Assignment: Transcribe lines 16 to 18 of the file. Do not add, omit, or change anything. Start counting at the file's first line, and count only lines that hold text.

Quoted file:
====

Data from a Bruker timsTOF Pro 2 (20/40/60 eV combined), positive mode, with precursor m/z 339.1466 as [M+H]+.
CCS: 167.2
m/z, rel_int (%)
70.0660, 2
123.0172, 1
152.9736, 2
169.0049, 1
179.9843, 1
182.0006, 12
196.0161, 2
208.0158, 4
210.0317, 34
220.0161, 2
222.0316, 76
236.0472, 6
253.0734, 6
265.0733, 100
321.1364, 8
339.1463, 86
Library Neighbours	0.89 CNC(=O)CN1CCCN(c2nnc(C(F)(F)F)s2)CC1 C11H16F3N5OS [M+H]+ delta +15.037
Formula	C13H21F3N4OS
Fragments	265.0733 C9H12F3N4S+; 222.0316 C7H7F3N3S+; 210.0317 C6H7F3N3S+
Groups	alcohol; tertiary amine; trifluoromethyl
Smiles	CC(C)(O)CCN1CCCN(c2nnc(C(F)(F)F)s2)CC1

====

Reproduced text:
253.0734, 6
265.0733, 100
321.1364, 8